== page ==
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Venomous Spiders of the Carolinas II: The Brown Recluse


Aside from the Black Widow, the second venomous spider of concern in the Carolinas is the Brown Recluse. The Brown Recluse is most active from March through October. They’re typically found in dark corners, boxes, books and under furniture. They tend to be shy and not very aggressive unless they feel threatened.

About the Brown Recluse

The Brown Recluse spider is indefinable by a darker brown violin shape on their body. This violin-shaped marking has earned them a number of nicknames such as violin spider, brown fiddler and fiddleback spider. While they tend to be on the shy side, when they bite, their venom is a hemotoxin. Hemotoxins cause destruction of red blood cells.

Baby Brown Recluse spiders take from six to 12 months to develop into adults. They weave irregular-shaped small webs, however they don’t use their webs to catch prey like other spiders do. Instead, they prefer to eat dead insects such as other spiders or will even hunt and kill other live insects.

Brown Recluse Bite

The Brown Recluse is well known for its bite. Some people will experience mild soreness, redness and sometimes a pimple-like swelling at the site of the bite. Other people will react strongly to the venom and develop a large skin lesion with ragged edges, necrosis (black and decaying dead flesh) and an open gangrenous wound that is difficult to heal. In these cases, flesh surrounding the wound and parts of the wound might need to be removed surgically to stop the spreading necrosis and gangrene. Other symptoms include fever, nausea, chills, vomiting, itching, sweating, joint pain, muscle pain and a general feeling of malaise or being unwell. In a very small percentage of cases, the venom and wound can lead to a systemic infection that can be fatal.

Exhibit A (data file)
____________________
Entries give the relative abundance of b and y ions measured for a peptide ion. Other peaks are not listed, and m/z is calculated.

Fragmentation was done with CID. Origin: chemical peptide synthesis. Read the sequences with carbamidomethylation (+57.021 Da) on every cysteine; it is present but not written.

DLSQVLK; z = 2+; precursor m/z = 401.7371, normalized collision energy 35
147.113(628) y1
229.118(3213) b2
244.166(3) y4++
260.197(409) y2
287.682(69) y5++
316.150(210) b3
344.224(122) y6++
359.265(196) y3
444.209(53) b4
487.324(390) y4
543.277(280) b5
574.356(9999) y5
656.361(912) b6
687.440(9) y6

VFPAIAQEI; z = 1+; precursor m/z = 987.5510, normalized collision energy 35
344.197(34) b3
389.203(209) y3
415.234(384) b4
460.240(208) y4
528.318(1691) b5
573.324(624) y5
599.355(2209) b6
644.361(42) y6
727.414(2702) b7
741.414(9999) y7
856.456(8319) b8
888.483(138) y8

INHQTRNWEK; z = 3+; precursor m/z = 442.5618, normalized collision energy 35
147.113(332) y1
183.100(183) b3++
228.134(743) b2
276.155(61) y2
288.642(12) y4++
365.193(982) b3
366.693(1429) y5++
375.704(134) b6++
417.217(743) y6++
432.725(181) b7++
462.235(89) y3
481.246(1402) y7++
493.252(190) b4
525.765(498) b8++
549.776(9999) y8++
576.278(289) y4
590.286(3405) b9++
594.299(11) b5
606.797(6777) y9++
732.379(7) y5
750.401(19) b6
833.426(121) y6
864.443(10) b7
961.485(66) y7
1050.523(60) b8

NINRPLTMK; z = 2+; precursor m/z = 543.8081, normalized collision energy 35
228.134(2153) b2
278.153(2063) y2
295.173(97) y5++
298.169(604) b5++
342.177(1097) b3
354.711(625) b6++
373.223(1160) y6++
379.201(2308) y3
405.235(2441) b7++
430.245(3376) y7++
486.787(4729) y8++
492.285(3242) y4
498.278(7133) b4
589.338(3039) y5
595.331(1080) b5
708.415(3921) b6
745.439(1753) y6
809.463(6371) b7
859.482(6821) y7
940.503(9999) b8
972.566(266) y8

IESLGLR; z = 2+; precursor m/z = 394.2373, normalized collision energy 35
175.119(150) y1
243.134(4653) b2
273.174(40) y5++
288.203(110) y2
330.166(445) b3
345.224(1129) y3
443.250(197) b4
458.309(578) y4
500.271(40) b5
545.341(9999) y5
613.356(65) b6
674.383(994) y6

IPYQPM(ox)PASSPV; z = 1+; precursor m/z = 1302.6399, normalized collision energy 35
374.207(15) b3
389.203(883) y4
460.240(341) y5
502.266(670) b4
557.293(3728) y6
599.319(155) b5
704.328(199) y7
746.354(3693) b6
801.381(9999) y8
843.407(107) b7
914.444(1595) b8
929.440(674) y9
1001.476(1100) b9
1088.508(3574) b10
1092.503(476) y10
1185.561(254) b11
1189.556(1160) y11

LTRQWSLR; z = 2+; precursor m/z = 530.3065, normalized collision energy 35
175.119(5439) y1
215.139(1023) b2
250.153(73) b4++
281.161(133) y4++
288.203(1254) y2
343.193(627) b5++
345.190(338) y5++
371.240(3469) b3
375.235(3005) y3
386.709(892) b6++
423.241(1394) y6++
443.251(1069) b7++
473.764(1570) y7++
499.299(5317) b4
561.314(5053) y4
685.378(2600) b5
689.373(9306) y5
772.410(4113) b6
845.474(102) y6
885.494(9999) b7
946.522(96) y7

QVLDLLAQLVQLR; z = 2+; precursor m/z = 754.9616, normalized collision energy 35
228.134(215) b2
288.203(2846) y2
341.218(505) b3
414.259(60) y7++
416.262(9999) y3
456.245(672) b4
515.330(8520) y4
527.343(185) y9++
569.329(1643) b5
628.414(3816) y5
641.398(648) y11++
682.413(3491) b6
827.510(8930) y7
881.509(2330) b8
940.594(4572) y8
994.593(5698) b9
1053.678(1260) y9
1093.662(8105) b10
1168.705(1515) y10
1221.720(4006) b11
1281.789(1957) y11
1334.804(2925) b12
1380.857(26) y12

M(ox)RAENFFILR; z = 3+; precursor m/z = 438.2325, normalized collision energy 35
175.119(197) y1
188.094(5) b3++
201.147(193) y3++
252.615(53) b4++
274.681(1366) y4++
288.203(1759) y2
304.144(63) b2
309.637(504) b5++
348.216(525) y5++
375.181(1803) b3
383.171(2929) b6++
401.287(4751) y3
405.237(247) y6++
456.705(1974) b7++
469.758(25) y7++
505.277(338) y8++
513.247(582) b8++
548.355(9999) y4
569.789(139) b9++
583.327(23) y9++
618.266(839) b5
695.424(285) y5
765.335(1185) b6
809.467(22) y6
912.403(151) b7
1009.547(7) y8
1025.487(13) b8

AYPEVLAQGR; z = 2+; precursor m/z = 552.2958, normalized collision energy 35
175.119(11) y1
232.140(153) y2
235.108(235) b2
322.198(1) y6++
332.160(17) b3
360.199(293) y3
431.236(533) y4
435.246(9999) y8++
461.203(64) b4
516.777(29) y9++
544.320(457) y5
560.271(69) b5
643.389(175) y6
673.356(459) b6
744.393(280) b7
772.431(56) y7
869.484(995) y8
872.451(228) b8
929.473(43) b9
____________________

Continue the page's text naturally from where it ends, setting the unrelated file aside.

If you believe you have been bitten by a Brown Recluse, try to capture the spider (safely) in a clear container with a tight lid and take it with you to the emergency room for proper identification. At this time, there is no anti-venom for Brown Recluse bites, though one exists in South America for a related species of Recluse spider.

Getting Rid of Brown Recluse Spiders

Like many spiders, the Brown Recluse is fairly resistant to many pesticides and insecticides unless it is sprayed directly on them. A better way to determine if you might have Brown Recluse spiders in your home is to place a sticky insect trap in a dark spot that won’t be disturbed by kids or animals. The best way to deal with spiders of all kinds is to prevent them from coming in. Move wood piles or debris build-up away from your home, seal cracks in the foundation, around windows and doors and seal cracks in walls.

If you do catch what looks to be a Brown Recluse in your sticky trap or another area of your home, call The Pest Force right away for proper identification and to help you implement the best strategy for controlling pests. Finding a Brown Recluse isn’t terribly common here in South Carolina; in fact, here is a helpful article that explains more about the brown recluse: